“Hi, I’m calling from so-and-so company. Do you want to speak to the CEO next week?”. That was the whole phone pitch. Er, no? #PRFail
— Anh Nguyen (@anhtbnguyen) February 5, 2015
To help, put yourself in the shoes of a newspaper reader. What would you find interesting about your company? Perhaps it’s that you’re using a new material that saves more energy than any before. Or, that you thought of the idea for your company while skydiving over New Zealand. There must be some sort of hook that reels the reader in. This is what will stand out to a reporter, because at the end of the day all they care about is what their audience will find informative, inspiring or entertaining.
Not Being Creative, Part 1: News Announcements
Many times clients have an idea of what their PR campaign should focus on – which is great and can make our jobs a little easier. They have a direction and a goal for the results of their plan. However, this can also make it a little more difficult when creating alternate story angles. As mentioned, when you’re reaching out to reporters you need to put yourself in the shoes of their readers. For example, when you’re pitching a story to Search Engine Watch, it will be a different angle than when discussing the story with Business Insider. The news will be the same, but you must be creative and tailor the announcement so that it pertains to whom you’re trying to reach. Search Engine Watch will want to know how the news will impact digital marketers, SEOs and PPC experts. Business Insider will be more interested in the financials, business partnerships and how it will influence entrepreneurs.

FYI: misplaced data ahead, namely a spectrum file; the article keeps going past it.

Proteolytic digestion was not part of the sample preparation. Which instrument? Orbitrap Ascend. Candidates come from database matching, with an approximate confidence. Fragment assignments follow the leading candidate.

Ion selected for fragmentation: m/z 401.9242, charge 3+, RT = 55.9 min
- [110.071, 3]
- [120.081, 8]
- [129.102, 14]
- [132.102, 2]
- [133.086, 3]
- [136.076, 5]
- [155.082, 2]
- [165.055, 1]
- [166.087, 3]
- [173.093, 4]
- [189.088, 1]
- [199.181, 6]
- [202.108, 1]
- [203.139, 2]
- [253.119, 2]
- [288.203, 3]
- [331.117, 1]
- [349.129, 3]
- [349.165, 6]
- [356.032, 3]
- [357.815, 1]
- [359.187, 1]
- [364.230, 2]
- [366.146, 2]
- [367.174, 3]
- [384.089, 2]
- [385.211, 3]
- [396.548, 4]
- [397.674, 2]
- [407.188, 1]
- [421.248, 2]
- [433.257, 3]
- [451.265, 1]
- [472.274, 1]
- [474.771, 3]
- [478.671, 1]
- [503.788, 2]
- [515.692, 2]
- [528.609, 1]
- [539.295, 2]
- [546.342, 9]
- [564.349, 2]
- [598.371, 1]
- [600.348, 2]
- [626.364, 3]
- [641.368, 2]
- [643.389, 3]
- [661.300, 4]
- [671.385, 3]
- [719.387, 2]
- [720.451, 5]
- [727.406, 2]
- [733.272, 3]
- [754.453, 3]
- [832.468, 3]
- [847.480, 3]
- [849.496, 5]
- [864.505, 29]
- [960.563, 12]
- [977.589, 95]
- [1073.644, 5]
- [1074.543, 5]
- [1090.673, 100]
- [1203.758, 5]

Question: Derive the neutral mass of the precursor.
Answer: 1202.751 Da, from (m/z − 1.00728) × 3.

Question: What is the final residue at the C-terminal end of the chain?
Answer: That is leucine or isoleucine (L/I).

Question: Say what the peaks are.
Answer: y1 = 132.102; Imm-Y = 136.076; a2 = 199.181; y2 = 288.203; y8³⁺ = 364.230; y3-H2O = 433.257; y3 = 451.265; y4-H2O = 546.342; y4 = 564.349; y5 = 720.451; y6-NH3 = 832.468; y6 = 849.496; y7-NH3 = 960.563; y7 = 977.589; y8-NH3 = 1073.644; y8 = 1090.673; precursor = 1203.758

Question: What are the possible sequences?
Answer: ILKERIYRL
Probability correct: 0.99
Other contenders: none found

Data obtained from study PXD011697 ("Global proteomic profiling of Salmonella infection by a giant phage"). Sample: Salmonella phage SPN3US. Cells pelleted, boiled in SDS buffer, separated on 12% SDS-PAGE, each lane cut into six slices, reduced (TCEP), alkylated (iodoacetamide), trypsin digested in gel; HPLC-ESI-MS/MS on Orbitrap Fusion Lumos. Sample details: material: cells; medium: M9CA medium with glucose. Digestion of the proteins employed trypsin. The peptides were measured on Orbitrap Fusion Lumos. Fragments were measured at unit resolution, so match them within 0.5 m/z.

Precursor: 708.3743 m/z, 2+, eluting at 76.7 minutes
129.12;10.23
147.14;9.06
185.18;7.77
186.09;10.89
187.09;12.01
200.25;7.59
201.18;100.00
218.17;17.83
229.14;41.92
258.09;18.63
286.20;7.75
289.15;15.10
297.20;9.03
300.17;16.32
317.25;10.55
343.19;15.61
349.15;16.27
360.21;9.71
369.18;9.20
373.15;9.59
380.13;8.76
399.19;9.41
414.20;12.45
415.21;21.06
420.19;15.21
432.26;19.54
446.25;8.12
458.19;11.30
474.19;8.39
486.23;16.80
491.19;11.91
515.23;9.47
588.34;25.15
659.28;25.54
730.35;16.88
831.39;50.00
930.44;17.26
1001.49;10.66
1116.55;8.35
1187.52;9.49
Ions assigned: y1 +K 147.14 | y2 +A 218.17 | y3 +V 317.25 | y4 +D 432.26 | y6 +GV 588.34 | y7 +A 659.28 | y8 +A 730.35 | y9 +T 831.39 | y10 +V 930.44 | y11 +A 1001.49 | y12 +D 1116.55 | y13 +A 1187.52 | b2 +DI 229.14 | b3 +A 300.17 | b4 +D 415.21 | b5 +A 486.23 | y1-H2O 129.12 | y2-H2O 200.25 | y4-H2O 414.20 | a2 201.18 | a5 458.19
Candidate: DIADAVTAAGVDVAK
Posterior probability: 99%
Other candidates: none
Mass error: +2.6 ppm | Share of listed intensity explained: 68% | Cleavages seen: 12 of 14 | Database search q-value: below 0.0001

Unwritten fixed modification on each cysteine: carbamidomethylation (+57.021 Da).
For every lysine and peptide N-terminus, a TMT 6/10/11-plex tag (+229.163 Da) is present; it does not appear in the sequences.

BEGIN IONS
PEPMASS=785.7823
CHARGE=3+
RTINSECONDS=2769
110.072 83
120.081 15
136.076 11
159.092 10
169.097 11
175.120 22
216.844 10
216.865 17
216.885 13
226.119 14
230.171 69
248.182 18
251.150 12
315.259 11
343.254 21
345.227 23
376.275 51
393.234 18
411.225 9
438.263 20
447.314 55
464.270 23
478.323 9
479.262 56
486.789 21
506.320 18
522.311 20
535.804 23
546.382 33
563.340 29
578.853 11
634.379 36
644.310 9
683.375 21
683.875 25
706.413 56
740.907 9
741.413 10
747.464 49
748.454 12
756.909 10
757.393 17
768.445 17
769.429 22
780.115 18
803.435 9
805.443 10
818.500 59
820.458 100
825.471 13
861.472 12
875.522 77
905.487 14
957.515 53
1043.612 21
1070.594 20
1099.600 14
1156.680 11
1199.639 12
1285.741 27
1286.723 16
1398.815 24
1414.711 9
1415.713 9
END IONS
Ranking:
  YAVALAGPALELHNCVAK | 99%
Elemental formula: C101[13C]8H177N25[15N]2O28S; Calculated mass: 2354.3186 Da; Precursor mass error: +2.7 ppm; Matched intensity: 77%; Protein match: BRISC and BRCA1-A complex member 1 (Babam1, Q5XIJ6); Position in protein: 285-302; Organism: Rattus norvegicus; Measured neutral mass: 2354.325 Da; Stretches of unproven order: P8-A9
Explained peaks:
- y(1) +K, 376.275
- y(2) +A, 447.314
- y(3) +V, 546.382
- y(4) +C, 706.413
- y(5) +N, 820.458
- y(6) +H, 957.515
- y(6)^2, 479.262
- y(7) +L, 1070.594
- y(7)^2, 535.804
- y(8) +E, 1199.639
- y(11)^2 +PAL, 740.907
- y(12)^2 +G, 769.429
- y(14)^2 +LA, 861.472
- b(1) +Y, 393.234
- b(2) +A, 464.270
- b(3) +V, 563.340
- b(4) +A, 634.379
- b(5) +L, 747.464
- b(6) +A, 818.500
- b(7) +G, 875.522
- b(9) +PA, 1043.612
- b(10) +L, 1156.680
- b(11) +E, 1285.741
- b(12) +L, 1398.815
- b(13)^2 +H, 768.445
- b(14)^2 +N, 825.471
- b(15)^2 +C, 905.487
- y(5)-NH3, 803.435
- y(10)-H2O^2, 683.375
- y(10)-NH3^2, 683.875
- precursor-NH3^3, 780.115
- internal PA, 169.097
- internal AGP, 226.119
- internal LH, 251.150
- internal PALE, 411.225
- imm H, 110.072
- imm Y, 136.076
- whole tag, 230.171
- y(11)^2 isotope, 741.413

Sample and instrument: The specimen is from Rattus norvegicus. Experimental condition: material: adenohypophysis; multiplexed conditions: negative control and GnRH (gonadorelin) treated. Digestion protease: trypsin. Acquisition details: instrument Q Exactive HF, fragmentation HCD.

Not Being Creative, Part 2: There’s No News
Think about the last year of your business. How many major changes and updates have happened that could be used as a hard news announcement? If you’re like most organizations: probably just one or two – at most. This is the case for a number of companies, and that’s OK. But many times you’ll catch press releases being issued by companies that don’t contain any sort of news. Their thinking is that distributing this document is better than not being in the news at all.